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‘Blade Runner 2049’ Writers Reveal Original Idea for the Ending

Blade Runner 2049
Warner Bros.

It should go without saying, but just in case: SPOILERS AHEAD for Blade Runner 2049 — specifically the ending of Denis Villeneuve’s sequel to Ridley Scott’s sci-fi classic, which has proven itself exceptionally faithful to its predecessor in that it’s already woefully underappreciated in its time. But if you’re one of the (very smart) few who paid to see Blade Runner 2049 over the weekend, you may be interested to learn a little more about the film’s ending, which wasn’t originally written that way.

In the sequel, Ryan Gosling’s Agent K takes Harrison Ford’s Deckard to be reunited with the daughter he had with Rachael 30 years ago — and whom he intentionally abandoned in order to keep her safe from harm. As Deckard enters the building, K, bleeding out from his wounds, lies down on the steps and slowly drifts away as the snow falls around him.

As screenwriter Michael Green tells Entertainment Weekly (via The Playlist), that ending isn’t meant to be ambiguous at all; it’s pretty obvious that K dies, though it’s difficult to watch the scene and not hope that he — or some part of himself — lives on. “I was surprised to find out that anyone thought he didn’t die,” Green says. He also notes that “The non-casual fan might recognize the music cue that plays in that moment.” It’s “Tears in the Rain” by Vangelis, which was also used to profound effect in Ridley Scott’s film.

Over at The Los Angeles Times, Green spoke with original Blade Runner screenwriter and Blade Runner 2049 co-writer Hampton Fancher, who revealed that his initial idea for the sequel ended very differently — though you can probably guess how:

In my script, Deckard died at the end, but you [Green] have him live. The first time Ridley and I ever considered doing a second ‘Blade Runner,’ in 1986 or whatever it was, I came up with an idea about Deckard and his next job — and it’s kind of horrifying what happens in my little fantasy. Now that Deckard lives, that idea is back in my head. But I’m not going to tell you what it is.

It’s unlikely that Fancher will get to explore that mysterious idea in a future Blade Runner sequel; 2049 had a fairly disappointing opening weekend in terms of box office, effectively nixing any potential continuations of the franchise. That’s okay with Green, who told EW that although he’s “certainly fantasized” about making another sequel, building a franchise (like Marvel) was never their intention in the development of this film:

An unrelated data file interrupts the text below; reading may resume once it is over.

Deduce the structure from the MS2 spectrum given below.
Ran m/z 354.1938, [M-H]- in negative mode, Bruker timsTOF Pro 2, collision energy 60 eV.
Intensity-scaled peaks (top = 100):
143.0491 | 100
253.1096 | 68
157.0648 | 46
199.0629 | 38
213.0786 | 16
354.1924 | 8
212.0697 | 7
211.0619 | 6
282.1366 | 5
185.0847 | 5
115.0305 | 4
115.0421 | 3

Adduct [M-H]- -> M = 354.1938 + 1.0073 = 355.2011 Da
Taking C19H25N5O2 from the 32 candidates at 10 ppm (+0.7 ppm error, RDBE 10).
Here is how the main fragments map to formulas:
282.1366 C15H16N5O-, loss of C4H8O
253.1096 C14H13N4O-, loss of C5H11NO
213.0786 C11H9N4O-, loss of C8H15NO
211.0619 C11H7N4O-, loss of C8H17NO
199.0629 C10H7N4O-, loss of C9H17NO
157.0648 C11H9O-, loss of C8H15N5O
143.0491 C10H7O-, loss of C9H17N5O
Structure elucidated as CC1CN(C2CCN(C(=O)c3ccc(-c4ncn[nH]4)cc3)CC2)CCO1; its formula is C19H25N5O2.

So many studios and property rights holders have seen the success of Marvel, which we all adore and wonder how to replicate it. For me, the lesson of Marvel is: you don’t begin by building a universe. You begin by telling a story worth telling. And if it is a great story directed well and performed brilliantly and stays with people, it will become the black hole around which a galaxy can form. If you begin by trying to build the universe before creating a film worth watching, well, there be dragons. At no point in the creation of this story or script did anyone talk about spin-offs or how might things continue. It was always: what’s our story and make sure you have a story that is worth the title.

As far as I’m concerned, Villeneuve, Green and Fancher definitely accomplished that mission. Blade Runner 2049 is an absolutely stunning sci-fi film that emotionally enriches the ideas of the original while introducing new themes, gently encouraging the viewer to contemplate the nuances along the way.

If you haven’t seen it yet (why are you reading this article you monster?!), you should definitely make it a priority to see Blade Runner 2049 — and support bold, creative filmmaking — this week.

Up Next: Are We Sure ‘Blade Runner’ Is a Great Movie?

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